2.4.2 Any possible errors detected in the sample should be reviewed to determine whether they are actually errors. Professionals should consider the qualitative aspects of the errors. These include the nature and cause of the error and the possible effect of the error on the other phases of the audit. For example, errors that are the result of the breakdown of an automated process normally have wider implications than human errors.
2.4.3 When the expected audit evidence regarding a specific sample unit cannot be obtained, professionals should consider whether they are able to obtain sufficient and appropriate audit evidence by performing alternative procedures on the item selected, or by selecting and testing a replacement sample unit.
2.4.4 Professionals should consider projecting the results of the sample to the population with a method of projection consistent with the method used to select the sampling unit. The projection of the sample may involve estimating the probable error in the population, and estimating any further error that might not have been detected because of the imprecision of the technique, together with the qualitative aspects of any errors found.
2.4.5 Discussion of the results of non-statistical sampling (haphazard or judgmental) should be restricted to a description of the results of analyzing the sample, in context of the population as a whole.
2.4.6 Professionals should consider whether errors in the population might exceed the tolerable error by comparing the projected population error to the estimated or defined tolerable error, taking into account the results of other audit procedures relevant to the audit objective. Tolerable error may be estimated or defined by audit criteria, industry standards, contractual requirements, software specifications, etc. When the projected population error exceeds the tolerable error, professionals should reassess the sampling risk and, if that risk is unacceptable, consider extending the audit procedure, recalculating sample size using the refined tolerable error and testing the additional sample units, or performing alternative audit procedures.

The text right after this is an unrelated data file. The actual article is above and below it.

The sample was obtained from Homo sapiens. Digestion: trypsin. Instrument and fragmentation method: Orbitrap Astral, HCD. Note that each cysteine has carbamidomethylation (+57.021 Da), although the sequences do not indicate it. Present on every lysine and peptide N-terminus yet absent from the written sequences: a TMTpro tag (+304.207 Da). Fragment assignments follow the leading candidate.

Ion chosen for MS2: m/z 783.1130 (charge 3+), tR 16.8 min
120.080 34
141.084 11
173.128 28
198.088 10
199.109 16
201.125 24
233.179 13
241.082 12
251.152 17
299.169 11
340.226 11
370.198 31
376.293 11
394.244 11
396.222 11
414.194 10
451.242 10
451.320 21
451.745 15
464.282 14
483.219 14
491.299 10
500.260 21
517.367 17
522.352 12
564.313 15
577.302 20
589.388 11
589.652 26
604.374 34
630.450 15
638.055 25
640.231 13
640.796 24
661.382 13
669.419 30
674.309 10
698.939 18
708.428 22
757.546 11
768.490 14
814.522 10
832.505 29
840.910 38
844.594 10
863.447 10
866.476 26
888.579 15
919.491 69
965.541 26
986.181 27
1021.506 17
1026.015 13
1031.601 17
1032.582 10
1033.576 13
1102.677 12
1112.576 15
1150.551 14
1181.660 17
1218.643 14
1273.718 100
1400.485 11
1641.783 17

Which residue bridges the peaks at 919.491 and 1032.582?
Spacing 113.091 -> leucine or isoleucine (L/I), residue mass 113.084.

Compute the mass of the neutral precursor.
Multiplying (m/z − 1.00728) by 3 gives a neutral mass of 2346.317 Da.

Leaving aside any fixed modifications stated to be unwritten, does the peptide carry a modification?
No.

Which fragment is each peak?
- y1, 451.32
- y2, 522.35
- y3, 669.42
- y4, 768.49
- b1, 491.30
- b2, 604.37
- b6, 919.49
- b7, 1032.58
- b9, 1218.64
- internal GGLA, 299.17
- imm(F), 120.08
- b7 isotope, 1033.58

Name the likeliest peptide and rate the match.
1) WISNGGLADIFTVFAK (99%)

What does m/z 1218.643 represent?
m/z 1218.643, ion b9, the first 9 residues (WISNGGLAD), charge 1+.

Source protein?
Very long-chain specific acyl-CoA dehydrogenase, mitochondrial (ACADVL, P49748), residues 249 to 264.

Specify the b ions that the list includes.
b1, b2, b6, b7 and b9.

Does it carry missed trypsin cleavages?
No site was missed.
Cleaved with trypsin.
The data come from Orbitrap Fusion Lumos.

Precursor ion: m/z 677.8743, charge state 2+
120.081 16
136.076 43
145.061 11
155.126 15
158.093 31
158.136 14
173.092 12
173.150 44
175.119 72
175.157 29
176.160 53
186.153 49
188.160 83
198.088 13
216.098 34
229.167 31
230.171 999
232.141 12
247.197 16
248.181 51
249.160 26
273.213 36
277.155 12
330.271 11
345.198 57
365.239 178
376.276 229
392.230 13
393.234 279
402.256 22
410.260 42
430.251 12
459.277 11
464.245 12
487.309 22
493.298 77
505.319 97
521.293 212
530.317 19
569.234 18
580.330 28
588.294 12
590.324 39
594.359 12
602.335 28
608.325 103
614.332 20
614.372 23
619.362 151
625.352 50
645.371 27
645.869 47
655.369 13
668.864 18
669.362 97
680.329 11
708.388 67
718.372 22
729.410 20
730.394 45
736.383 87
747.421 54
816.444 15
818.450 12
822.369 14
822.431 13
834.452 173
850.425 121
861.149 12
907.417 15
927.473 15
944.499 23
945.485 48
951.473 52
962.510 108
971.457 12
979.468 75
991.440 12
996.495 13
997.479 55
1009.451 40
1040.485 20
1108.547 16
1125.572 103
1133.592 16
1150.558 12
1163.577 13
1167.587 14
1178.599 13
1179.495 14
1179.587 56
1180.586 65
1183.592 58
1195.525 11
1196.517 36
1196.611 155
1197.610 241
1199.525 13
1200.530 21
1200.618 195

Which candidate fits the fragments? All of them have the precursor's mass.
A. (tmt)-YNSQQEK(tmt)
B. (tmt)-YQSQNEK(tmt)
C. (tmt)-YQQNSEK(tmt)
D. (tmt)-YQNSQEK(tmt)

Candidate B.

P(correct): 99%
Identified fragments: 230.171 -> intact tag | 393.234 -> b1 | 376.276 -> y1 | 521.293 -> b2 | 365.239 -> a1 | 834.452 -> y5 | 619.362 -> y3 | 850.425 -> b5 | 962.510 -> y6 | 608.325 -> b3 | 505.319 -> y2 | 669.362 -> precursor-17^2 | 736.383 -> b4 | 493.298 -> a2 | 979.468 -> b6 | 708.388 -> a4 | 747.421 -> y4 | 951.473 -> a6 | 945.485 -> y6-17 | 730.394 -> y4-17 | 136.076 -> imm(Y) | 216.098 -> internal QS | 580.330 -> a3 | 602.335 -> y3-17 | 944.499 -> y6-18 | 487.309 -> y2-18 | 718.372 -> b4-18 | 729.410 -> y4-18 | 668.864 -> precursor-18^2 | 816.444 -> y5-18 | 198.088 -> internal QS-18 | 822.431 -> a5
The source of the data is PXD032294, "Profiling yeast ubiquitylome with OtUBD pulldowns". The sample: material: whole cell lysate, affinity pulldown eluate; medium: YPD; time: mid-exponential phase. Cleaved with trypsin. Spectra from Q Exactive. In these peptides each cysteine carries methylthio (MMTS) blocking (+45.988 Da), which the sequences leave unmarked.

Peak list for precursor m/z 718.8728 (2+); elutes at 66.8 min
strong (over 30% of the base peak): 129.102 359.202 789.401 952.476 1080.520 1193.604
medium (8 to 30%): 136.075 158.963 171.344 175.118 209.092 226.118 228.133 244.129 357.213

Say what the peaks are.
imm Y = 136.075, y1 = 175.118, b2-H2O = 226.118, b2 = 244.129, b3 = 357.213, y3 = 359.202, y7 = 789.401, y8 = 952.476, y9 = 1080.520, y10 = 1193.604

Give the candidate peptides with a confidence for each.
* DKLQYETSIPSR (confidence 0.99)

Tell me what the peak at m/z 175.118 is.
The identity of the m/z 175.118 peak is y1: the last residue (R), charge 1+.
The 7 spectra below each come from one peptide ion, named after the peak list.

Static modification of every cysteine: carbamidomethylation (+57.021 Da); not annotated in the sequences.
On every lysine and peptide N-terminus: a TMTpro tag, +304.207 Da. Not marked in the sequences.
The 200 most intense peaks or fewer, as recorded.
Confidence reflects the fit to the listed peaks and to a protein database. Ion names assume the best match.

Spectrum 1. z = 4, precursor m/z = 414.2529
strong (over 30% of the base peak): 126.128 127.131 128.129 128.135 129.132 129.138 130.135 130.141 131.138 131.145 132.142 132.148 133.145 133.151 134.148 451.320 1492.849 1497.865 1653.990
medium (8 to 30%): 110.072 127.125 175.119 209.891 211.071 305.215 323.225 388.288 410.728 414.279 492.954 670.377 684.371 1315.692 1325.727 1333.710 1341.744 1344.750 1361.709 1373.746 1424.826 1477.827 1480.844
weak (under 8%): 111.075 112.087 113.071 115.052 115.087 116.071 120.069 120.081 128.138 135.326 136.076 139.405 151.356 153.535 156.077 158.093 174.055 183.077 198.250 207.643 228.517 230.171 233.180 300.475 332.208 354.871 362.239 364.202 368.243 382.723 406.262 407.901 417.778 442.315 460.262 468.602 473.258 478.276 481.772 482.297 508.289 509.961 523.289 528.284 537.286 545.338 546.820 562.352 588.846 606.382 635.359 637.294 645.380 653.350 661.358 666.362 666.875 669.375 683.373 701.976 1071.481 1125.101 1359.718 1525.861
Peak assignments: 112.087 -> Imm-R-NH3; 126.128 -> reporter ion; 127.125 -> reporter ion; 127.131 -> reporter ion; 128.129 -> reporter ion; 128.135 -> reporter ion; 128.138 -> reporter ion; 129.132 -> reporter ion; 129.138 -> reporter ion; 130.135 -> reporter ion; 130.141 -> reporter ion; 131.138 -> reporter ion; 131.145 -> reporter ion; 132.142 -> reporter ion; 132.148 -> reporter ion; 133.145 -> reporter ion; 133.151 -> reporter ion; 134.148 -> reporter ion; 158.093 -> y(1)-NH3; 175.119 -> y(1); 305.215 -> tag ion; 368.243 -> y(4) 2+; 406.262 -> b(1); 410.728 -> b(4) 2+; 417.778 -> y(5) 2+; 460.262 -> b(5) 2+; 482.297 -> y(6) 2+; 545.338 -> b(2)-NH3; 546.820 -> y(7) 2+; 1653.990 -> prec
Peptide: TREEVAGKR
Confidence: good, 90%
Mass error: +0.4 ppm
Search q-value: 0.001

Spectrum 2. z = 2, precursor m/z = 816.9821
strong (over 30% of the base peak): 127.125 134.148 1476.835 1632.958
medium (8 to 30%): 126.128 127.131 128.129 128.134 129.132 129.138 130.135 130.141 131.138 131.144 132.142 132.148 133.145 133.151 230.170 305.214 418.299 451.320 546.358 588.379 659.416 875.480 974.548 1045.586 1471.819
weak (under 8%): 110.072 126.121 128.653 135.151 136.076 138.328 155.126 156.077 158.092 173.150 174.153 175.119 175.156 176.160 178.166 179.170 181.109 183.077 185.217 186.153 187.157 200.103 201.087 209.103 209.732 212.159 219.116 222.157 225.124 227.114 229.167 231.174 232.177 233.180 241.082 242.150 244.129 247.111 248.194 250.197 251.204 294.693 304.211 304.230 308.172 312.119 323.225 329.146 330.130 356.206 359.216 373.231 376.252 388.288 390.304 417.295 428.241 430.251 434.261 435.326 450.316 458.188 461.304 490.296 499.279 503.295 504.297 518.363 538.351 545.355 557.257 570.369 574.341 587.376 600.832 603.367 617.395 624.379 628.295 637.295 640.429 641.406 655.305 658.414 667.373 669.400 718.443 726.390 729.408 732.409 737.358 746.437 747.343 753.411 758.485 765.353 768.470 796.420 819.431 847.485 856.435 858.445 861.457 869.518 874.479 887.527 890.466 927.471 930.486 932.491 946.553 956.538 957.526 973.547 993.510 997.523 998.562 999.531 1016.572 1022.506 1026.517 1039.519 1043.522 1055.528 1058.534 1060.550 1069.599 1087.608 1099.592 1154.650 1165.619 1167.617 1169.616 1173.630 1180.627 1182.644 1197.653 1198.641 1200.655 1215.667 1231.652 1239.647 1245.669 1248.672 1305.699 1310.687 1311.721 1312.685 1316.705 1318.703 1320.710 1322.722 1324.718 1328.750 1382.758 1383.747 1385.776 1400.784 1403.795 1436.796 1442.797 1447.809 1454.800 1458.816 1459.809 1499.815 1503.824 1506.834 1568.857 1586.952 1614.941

2.5.1 The work papers should include sufficient detail to describe clearly the sampling objective and the sampling process used. The work papers should include:
- Purpose of the sample, including sample unit
- Source of the population, definition of the population, and its relation to the audit scope
- Sampling parameters, e.g., sample size (including any consideration with regards to sampling risk), random start or seed number or method by which random start was obtained, sampling interval
- Sampling method
- Items selected and, if non-statistical sampling is used, justification for the selected items
- Details of audit tests performed, including evaluation of errors and, if applicable, alternative audit procedures
- Conclusions reached
3. Linkage to Standards and COBIT 5 Processes
This section provides an overview of relevant:
3.1 Linkage to standards
3.2 Linkage to COBIT 5 processes
3.3 Other guidance
3.1 Linkage to Standards
The table provides an overview of:
Note: Only those standard statements relevant to this guideline are listed.
- The most relevant ISACA IS audit and assurance standards that are directly supported by this guideline
- Those standard statements that are most relevant to this guideline
Relevant Standard Statements
||IS audit and assurance professionals, collectively with others assisting with the assignment, shall possess adequate skills and proficiency in conducting IS audit and assurance engagements and be professionally competent to perform the work required.|
|1202 Risk Assessment in Planning
||IS audit and assurance professionals shall consider subject matter risk, audit risk and related exposure to the enterprise.|
|1203 Performance and Supervision
||IS audit and assurance professionals shall obtain sufficient and appropriate evidence to achieve the audit objectives. The audit findings and conclusions shall be supported by appropriate analysis and interpretation of this evidence.|